Honey Copy

Articles.

Riffs on marketing, writing, creativity and life ––

Perhaps, it's time to kill the exclamation mark.

I was sprinting like hell, fueled by caffeine and dopamine.

I had just downed an afternoon cup of coffee. I could feel its glorious life-giving productivity-enhancing effects take hold as my fingers began pounding out emails at a breakneck pace.

But, as I hit send on the last one, a pang of anxiety rushed over me like a hot scratchy blanket.

I thought to myself… that was a bit too fast, I hope I didn’t make any typos.

(It’s one thing if the accountant makes a typo in an email; an entirely different thing when the copywriter commits the same sin).

As I began reading back through the emails I had sent, I didn’t find any typos, but something far far worse…

Copious amounts of exclamation marks that stood out like a Smurfian village haunted by a rogue hammer.

If I were one of my clients, I would have thought I was either horribly angry or had recently started writing advertising for a local car lot.

I was disappointed and for good reason –– standing like a jackass in a dunce hat in my email inbox, staring at a practically endless number of exclamation marks, I had to come to the unfortunate realization that I was a hypocrite.

When to use an exclamation mark? Never.

I pride myself in avoiding exclamation marks at all costs. I don’t write them in my articles, I instruct folks not to wield them in my copywriting course and I don’t touch them with a ten-foot pole when writing copy for clients.

In fact, I’d wager if you read Sticky Notes (my weekly newsletter) for an entire year, you would be able to count the number of exclamation marks I use on one hand.

The bottom line is that I don’t use exclamation marks. I loathe them.

For starters, they promote lazy writing.

When I read back through this particular afternoon’s emails, I hadn’t said anything interesting or noteworthy to my clients. I was zipping back answers and subconsciously sprinkling in exclamation marks in hopes to add some flavor I knew wasn’t there.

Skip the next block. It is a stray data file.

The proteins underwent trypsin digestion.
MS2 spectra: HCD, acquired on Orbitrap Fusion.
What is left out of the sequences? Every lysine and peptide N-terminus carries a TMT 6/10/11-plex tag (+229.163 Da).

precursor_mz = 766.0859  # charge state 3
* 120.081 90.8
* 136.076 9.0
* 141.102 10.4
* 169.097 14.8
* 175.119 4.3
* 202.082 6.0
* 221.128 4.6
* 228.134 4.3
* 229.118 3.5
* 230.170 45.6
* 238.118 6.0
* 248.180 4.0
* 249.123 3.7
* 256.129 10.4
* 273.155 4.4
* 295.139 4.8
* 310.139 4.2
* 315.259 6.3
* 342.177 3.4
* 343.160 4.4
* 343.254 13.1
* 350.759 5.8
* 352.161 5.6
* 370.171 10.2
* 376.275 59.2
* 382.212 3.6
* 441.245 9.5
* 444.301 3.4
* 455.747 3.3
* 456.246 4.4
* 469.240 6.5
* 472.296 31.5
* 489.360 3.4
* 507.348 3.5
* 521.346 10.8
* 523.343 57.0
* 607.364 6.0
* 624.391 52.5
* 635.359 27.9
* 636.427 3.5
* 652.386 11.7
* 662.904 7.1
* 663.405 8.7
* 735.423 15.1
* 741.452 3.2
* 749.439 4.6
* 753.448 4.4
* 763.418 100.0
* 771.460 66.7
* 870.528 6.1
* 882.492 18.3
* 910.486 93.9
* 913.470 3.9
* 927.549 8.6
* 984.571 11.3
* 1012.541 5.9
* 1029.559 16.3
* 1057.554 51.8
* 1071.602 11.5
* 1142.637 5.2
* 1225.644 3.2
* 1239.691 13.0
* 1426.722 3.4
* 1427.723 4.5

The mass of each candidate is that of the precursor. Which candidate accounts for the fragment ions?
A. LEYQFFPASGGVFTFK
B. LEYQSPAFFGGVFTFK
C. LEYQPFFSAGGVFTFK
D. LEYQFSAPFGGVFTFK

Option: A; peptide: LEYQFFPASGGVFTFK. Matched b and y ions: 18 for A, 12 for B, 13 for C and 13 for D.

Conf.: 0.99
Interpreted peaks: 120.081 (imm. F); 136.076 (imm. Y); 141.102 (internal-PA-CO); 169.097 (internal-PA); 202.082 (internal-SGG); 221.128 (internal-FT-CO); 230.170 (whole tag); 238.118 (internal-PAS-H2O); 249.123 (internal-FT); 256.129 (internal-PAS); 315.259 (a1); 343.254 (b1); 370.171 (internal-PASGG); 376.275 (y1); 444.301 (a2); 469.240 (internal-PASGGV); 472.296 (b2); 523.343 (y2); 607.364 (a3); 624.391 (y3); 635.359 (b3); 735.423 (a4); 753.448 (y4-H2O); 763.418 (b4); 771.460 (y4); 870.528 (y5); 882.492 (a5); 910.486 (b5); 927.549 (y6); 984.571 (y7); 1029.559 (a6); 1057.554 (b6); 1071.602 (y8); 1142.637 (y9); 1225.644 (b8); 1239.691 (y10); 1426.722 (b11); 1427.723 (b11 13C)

Many writers (and even more marketers) use exclamation marks because they think it adds some punch to a sentence or a headline. They don’t.

They’re cheesy and clunky and smelly, and they leave a great deal of skepticism in the reader.

Since we live in a world where not many people exclaim –– to cry out suddenly, especially in surprise, anger or pain –– it’s difficult for us to wrap our minds around people writing with tons of exclamations.

The exclamation mark leaves readers feeling like the writer is being inauthentic.

It’s not unlike the texter who throws around LOL’s willy nilly, eventually, the receiver must ask herself –– is he really laughing this much and if so could he potentially be a psychopath?

Folks don’t want to read (nor buy from) psychopaths.

Which speaking of psychopaths, while Stephen King (not the writer his characters) wasn’t writing about exclamation marks in his iconic book on writing, he might as well have been…

When writing dialogue, King tells writers to only use “he said” and “she said” versus “he exclaimed triumphantly” or “she shouted horrifically”.

He was right. He still is right.

Very few people exclaim triumphantly. But, many say.

To me, this is why writers and marketers must reach for the period over the exclamation mark –– because it’s how the vast majority of folks speak.

Quickly, look at how these headlines can be improved by simply exchanging the exclamation mark for a period.

  • Happy birthday, Cindy!

  • Happy birthday, Cindy.

The latter feels more genuine. Nobody shouts happy birthday.

  • We’ve been expecting you!

  • We’ve been expecting you.

That was the headline on Basecamp’s old landing page. In my opinion, they should have kept it. The latter is more sophisticated.

  • Just do it!

  • Just do it.

If an asshat in Nike’s creative department would have fought harder for an exclamation mark, the slogan would have imploded.

A period, just f*cking do it.

Eddie Shleyner at Very Good Copy once wrote a similar piece arguing for a period over an exclamation mark.

He cited Robert De Niro as an example of someone that rarely if ever “exclaims”, using footage of him losing his cool with an advertising executive during a commercial when asked to say something with more energy…

De Niro closed with a brilliant piece of advice that all writers and marketers must remember when tempted to reach for an exclamation mark…

I’m not selling cars.

By Cole Schafer.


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Cole Schafer